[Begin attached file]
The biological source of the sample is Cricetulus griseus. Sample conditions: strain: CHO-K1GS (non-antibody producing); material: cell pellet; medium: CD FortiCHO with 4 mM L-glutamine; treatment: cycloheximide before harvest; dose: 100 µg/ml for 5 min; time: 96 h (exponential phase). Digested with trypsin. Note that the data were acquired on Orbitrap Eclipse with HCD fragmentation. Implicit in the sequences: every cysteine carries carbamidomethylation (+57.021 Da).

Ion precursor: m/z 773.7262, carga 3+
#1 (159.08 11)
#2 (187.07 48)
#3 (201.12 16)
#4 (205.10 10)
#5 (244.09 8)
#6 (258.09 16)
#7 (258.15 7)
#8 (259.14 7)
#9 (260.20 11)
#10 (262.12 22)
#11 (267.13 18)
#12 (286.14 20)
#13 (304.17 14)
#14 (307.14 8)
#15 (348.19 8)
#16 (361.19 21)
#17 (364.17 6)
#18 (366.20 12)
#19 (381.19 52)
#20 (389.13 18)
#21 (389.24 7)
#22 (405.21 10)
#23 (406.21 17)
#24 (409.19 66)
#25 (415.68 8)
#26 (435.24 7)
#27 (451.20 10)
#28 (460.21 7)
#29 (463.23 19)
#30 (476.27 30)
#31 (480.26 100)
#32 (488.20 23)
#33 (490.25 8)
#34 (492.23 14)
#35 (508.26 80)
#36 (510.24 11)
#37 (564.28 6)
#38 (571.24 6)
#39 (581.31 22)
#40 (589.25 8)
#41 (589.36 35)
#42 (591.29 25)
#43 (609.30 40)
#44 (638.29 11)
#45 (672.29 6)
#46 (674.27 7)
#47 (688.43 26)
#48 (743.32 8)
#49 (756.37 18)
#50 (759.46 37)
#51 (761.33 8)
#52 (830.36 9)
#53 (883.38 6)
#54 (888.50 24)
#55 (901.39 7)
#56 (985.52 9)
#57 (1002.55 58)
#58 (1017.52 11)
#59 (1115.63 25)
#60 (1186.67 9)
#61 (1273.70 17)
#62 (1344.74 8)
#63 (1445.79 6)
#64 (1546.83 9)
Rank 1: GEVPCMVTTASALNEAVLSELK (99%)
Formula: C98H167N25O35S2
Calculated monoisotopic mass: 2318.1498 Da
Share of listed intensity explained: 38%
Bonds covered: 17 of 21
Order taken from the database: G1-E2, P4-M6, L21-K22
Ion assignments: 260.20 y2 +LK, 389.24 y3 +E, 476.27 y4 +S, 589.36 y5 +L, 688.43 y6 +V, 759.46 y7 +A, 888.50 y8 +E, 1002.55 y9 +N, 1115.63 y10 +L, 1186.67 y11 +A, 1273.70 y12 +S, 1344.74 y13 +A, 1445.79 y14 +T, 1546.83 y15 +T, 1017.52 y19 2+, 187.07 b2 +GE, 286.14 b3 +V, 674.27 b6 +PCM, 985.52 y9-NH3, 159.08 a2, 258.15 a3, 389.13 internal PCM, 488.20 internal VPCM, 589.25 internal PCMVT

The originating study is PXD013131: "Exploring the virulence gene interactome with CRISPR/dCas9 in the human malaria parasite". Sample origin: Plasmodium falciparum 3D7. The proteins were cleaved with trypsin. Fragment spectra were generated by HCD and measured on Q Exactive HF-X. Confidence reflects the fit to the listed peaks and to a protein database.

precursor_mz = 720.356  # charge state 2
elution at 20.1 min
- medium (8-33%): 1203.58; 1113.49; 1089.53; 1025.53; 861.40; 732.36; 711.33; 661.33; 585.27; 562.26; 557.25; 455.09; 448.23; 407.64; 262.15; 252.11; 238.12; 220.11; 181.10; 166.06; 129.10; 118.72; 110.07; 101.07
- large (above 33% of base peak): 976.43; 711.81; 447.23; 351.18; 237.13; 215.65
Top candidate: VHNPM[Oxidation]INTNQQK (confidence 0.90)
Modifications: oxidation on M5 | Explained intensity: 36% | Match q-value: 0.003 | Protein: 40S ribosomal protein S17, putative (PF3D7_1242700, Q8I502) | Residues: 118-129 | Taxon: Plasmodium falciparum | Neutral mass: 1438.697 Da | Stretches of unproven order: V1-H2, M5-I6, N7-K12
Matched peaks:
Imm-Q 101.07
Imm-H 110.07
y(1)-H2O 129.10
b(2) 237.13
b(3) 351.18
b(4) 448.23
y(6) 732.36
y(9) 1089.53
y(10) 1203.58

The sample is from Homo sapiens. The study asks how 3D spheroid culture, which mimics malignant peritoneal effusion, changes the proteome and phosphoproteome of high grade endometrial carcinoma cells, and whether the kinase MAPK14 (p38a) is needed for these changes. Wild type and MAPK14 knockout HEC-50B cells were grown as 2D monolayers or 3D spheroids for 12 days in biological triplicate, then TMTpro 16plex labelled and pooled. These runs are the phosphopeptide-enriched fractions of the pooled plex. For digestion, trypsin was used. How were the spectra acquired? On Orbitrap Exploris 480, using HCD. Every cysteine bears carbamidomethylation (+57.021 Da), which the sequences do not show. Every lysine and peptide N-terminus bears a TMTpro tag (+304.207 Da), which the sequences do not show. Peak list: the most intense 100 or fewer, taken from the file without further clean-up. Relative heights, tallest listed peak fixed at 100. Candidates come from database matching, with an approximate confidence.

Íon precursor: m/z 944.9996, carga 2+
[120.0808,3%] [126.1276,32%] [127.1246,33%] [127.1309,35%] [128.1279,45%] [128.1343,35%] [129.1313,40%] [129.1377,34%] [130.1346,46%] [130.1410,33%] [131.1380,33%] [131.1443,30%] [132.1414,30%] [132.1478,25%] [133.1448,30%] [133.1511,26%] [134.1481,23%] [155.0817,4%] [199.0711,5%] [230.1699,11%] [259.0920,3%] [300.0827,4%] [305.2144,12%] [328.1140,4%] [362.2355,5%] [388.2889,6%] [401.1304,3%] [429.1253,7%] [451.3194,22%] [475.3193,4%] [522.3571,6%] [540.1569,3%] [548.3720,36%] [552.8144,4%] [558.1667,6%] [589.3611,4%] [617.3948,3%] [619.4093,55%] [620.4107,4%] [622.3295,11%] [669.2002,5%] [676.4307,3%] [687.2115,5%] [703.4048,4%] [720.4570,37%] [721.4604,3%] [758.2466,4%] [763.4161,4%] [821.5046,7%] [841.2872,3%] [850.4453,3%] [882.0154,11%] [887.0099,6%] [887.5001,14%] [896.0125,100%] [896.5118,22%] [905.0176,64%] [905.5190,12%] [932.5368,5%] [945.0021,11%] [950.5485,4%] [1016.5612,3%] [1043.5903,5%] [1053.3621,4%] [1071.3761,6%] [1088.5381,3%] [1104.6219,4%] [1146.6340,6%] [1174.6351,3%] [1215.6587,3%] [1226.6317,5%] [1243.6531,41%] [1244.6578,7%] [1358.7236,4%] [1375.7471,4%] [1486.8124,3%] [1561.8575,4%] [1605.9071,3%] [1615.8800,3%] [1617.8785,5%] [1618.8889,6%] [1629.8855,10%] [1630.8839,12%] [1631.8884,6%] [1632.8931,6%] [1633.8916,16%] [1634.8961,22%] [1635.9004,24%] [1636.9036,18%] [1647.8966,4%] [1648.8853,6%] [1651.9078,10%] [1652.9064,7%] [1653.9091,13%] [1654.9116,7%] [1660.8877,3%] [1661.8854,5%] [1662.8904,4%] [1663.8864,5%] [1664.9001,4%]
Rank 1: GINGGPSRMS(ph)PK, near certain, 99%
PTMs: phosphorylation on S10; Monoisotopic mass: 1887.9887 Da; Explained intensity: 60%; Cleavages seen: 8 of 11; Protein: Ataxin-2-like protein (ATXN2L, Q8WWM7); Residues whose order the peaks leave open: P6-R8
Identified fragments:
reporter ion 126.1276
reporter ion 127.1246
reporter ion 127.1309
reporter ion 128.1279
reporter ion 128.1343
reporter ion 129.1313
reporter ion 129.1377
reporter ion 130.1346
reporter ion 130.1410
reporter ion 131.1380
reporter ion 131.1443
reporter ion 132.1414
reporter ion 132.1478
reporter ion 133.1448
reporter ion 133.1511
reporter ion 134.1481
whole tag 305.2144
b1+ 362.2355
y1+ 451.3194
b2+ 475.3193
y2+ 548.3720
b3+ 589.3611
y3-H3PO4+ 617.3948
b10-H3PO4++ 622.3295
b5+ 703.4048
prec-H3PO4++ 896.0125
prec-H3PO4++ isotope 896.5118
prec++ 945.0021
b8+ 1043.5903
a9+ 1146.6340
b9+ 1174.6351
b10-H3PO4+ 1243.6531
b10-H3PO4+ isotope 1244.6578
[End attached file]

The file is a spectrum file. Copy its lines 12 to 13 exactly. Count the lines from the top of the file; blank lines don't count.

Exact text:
#10 (262.12 22)
#11 (267.13 18)